Kate Liberman of HVSF will lead effort to expand
Michael Turton spoke with Kate Liberman, the newly appointed board president of the Cold Spring Area Chamber of Commerce, about the organization’s priorities for the upcoming year. Liberman is managing director of the Hudson Valley Shakespeare Festival. Her responses have been edited for brevity.
Have you been involved with other chambers?
Before moving here two years ago I was with the Laguna Playhouse in Laguna Beach, California, a small town with many similarities to Cold Spring, including visitors getting away from the city and parking issues. Prior to that I was with the Berkeley Repertory Theatre and attended meetings of the Downtown Business Association there.
What makes the Cold Spring business community unique?
We have diverse businesses both on Main Street and outside the village, and they have unique customers: tourists versus residents looking for an electrician or insurance agent. The number of strong nonprofits such as Glynwood, Boscobel and Manitoga is also distinctive for a small community.
What did you glean from the chamber’s brainstorming event at Glynwood in November?
I heard that we have to bring the different types of businesses together, from Main Street shops and contractors to plumbers and IT specialists. There were also a lot of great ideas presented, including from new businesses. We have to take advantage of that.
Has the new board discussed priorities for 2017 ?
Next week is our second meeting. We have set the events calendar and will have monthly membership meetings with breakfast sessions devoted to business education and evening mixers for networking and finding ways to collaborate. We’re also planning a newsletter that will include business news from national organizations and local chambers.
Do you have a pet project you’d like to see initiated?
Not a pet project, but we have to be responsive to our membership. Our big goal is to bring the diverse businesses in this community together. Most of the new board members are not from Main Street and some joined to help us think about that goal. We’re eager to hear from members on that issue.
Chamber-sponsored events such as the town-wide tag sale, summer music series and Halloween parade are popular with residents, but do they help business?
Others have brought that up. We want those events to continue, if it is financially viable. They bring business to Main Street but not to our full membership.
The Chamber website has been greatly improved but is very tourism-oriented. Is that at the expense of non-tourism businesses?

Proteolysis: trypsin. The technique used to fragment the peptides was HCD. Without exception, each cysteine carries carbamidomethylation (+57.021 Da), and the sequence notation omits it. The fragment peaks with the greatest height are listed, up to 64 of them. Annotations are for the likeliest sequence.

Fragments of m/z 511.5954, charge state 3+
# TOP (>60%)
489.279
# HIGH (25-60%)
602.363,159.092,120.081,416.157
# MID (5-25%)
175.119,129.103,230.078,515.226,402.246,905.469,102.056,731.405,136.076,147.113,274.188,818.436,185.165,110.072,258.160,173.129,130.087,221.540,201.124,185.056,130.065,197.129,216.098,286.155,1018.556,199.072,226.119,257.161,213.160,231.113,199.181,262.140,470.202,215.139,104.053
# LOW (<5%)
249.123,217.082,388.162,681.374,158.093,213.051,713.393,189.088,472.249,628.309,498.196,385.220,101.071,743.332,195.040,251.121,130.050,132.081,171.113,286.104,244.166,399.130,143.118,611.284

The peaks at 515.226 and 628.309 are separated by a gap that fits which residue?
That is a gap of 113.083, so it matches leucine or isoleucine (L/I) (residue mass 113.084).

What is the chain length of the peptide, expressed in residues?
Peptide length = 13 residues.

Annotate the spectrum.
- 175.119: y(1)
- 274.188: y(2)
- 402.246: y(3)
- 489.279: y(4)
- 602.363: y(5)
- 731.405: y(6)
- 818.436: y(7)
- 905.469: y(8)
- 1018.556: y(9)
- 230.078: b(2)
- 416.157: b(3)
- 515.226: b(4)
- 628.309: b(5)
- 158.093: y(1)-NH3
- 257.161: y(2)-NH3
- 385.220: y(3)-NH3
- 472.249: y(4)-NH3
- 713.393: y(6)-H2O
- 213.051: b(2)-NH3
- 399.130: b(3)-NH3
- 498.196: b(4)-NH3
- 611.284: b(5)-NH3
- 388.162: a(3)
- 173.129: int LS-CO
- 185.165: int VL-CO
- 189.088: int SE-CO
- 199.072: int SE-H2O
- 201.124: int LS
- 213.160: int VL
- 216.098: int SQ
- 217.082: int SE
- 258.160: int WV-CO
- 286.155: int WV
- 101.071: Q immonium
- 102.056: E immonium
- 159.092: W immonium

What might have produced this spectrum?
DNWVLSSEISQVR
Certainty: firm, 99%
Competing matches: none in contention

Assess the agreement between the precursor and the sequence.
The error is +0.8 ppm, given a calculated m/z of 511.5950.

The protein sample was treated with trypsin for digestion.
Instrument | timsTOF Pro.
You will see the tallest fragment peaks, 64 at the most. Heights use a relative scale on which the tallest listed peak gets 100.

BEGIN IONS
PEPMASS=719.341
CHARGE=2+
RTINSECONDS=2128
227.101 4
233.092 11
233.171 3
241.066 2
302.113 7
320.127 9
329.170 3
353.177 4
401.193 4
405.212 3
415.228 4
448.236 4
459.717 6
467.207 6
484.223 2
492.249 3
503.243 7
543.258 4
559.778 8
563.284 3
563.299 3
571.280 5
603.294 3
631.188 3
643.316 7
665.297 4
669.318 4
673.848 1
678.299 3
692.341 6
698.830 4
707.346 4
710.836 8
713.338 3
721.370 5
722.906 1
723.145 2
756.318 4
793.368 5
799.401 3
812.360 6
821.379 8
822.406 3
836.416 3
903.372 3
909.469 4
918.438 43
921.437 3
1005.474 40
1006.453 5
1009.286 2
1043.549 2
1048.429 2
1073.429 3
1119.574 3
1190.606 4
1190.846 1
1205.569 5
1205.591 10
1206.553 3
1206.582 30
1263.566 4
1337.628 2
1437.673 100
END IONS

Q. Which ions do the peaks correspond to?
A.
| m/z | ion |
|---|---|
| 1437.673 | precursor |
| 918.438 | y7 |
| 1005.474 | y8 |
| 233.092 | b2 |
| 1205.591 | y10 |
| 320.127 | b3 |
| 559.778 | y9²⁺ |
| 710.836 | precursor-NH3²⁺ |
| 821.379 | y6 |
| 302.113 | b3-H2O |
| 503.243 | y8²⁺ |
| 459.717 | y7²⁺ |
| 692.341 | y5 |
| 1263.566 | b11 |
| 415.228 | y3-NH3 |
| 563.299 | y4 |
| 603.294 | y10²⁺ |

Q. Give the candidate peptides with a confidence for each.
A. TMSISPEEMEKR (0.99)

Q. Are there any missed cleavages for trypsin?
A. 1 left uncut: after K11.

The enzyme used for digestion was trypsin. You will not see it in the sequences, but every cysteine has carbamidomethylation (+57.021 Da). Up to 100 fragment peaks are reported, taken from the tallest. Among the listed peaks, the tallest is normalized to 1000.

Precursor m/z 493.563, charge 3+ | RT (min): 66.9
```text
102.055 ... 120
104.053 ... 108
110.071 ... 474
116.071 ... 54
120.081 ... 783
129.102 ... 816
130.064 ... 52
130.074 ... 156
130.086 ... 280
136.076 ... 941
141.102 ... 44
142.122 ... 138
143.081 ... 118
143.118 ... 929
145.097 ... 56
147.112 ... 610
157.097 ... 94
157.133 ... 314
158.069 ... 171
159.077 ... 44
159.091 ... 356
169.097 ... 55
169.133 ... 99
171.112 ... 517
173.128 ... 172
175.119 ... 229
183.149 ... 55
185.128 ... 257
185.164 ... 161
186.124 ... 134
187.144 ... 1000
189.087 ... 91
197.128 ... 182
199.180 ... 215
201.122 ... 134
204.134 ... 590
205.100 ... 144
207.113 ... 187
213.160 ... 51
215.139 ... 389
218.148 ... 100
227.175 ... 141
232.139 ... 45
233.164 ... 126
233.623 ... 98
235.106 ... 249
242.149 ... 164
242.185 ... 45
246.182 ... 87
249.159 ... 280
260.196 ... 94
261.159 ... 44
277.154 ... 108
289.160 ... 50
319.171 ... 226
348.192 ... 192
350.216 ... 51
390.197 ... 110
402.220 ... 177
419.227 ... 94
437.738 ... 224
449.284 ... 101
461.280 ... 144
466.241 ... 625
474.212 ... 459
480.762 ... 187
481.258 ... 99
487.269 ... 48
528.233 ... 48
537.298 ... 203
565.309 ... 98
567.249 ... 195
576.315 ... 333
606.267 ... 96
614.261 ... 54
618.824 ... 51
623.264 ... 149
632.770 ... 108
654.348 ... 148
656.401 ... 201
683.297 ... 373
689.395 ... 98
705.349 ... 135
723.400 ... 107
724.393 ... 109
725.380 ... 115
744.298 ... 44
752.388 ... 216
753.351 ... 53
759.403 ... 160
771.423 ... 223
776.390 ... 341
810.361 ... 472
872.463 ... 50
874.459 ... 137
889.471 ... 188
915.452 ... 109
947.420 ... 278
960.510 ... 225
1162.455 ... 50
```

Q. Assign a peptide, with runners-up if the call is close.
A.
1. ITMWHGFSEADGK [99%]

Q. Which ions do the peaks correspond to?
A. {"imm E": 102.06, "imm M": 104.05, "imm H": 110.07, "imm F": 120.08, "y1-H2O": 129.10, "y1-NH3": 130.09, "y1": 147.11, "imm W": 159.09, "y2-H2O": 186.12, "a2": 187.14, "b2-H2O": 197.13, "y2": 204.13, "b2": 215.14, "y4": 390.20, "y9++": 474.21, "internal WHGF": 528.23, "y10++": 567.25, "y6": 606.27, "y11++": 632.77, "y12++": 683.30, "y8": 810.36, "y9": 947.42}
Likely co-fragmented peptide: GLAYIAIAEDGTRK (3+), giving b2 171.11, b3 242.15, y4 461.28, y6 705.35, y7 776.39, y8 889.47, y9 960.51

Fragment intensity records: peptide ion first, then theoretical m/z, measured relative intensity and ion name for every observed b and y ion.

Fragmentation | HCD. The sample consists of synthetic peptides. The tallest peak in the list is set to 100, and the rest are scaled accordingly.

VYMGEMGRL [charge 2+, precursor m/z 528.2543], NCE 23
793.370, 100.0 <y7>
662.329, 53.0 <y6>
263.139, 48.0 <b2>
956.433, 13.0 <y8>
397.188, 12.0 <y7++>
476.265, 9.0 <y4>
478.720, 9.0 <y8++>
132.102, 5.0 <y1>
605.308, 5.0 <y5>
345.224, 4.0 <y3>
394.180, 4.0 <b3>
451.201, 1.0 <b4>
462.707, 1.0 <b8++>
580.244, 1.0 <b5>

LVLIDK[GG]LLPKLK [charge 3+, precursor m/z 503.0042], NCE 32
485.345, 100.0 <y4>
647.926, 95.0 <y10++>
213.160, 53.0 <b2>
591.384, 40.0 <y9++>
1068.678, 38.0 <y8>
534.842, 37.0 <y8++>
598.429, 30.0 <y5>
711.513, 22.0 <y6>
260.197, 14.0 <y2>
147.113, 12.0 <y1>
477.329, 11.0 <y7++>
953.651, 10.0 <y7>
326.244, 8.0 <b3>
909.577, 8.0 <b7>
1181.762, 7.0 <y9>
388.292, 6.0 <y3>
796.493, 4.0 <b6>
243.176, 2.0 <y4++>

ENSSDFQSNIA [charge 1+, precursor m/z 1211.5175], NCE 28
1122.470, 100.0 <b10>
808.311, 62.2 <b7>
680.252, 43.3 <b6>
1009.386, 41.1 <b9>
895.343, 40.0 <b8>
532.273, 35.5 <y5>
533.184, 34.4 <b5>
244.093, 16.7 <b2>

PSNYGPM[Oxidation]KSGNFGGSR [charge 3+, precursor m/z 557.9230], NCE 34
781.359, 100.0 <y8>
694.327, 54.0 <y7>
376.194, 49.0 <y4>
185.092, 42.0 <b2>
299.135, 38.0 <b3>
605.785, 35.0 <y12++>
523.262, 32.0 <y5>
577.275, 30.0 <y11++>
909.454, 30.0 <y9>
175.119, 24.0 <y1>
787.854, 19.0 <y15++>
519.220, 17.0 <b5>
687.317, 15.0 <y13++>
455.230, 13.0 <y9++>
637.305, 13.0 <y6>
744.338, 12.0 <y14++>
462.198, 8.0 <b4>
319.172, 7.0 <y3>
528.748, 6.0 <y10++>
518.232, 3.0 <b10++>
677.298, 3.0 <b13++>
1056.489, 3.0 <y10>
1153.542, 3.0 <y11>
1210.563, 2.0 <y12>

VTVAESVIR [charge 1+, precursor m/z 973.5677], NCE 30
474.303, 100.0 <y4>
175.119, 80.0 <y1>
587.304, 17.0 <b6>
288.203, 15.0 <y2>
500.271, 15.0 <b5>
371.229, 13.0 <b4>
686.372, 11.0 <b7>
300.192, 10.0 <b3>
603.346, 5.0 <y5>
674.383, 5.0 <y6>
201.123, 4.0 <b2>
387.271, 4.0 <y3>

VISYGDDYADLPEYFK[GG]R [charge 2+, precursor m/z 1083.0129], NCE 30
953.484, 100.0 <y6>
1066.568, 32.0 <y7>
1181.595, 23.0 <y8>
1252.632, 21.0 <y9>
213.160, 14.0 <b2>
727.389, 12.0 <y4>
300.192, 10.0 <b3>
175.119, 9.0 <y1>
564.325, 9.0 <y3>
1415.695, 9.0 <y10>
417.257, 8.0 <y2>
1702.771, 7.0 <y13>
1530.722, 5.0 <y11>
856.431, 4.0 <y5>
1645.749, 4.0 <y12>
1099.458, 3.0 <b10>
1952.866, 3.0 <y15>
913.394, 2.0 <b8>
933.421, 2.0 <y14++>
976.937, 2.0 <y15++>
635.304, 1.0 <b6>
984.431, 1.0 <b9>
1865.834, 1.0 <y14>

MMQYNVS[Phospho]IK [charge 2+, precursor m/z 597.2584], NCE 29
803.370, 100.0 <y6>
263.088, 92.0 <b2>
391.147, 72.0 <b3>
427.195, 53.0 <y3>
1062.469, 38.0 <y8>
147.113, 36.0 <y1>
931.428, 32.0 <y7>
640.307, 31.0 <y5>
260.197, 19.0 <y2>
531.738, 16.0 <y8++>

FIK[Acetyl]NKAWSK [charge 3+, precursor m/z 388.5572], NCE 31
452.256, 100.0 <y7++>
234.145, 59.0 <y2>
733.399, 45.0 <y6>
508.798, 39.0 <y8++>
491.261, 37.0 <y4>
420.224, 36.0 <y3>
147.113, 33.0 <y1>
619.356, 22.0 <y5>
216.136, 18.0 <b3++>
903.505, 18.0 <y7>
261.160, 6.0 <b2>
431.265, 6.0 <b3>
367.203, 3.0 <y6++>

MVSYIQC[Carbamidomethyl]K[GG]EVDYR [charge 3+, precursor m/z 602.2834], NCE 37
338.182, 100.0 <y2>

We want to tweak it, giving all businesses equal opportunity to be featured on the site. And we want residents to find it useful when they need to find a local business.
Many feel it is unnecessary for this small community to have two business groups — the Chamber and the Cold Spring Merchants’ Association. Will the new board address that issue?
[Immediate past president] Alison Anthoine and the previous board spent a lot of time working closely with the Merchants’ Association. We want to continue to build on that relationship.
The Chamber has 85 members, which seems like too few for an all-volunteer organization. Is thought being given to partnering or merging with the Beacon Chamber?
That is something Alison mentioned toward the end of her term. We’d love to discuss how we can collaborate with Beacon; there may be economies of scale in partnering for specific events.
There is a dearth of local tourism data to support marketing efforts. Should the Chamber gather visitor information such as hometown, mode of transportation, length of stay, spending, etc.?
We do that at HVSF. It would be good to reach out to other organizations to see what they do.
What could Putnam County Tourism do to aid the Chamber?
We can’t ask much of them until they hire an executive director. We have a good liaison with Barney Molloy on our board. [Molloy is also president of the Putnam Tourism board.]
I was quite dismayed when I read this article for a number of reasons, not the least of which is what I perceive as Ms. Liberman’s attitude toward Cold Spring’s most important industry, which is tourism, and the economic benefits that it brings to Main Street and the county taxpayers. Not only that, but Ms. Liberman’s responses to the questions indicate to me that she is woefully uninformed about the true state of affairs on Main Street.